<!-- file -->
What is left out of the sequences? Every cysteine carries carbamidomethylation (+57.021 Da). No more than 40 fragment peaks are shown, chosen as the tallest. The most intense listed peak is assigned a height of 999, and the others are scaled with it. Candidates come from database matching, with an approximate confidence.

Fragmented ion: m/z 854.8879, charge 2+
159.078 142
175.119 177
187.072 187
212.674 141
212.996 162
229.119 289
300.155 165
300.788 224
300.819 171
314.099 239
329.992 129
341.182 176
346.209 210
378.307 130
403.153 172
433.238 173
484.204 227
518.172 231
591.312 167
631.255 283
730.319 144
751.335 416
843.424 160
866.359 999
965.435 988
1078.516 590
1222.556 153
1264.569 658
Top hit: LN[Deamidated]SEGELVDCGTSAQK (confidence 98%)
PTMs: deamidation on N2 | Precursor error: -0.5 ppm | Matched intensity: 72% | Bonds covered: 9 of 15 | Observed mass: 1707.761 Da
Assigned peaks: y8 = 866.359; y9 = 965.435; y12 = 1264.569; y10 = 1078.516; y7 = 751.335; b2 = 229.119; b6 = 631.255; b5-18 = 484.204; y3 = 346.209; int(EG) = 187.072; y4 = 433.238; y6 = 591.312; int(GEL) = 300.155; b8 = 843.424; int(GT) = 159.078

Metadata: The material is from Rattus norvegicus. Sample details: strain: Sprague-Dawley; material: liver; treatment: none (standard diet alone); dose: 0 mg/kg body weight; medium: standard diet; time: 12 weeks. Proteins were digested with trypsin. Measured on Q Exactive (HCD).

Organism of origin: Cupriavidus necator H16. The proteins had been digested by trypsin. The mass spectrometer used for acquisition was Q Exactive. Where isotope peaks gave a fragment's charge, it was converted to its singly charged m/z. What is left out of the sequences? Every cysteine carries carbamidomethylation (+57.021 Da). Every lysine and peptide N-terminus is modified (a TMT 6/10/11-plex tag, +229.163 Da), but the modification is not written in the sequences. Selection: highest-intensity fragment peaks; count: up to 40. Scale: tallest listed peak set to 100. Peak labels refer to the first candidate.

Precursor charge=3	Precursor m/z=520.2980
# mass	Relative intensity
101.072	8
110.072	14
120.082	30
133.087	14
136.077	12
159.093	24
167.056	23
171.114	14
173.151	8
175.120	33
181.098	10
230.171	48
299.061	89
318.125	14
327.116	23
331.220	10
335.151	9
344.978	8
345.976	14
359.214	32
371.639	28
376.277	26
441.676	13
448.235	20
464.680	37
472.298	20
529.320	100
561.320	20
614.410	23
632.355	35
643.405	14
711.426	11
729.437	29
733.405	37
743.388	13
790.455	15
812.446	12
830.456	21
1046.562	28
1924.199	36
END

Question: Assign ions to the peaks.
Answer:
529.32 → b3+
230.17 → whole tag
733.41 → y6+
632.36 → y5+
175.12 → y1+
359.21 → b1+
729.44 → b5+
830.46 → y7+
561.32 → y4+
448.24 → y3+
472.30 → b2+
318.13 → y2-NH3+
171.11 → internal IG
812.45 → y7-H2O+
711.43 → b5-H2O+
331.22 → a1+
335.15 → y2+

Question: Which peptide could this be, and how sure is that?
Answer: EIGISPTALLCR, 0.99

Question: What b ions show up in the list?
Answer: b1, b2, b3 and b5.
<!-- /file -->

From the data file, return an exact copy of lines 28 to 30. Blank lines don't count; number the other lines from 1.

1078.516 590
1222.556 153
1264.569 658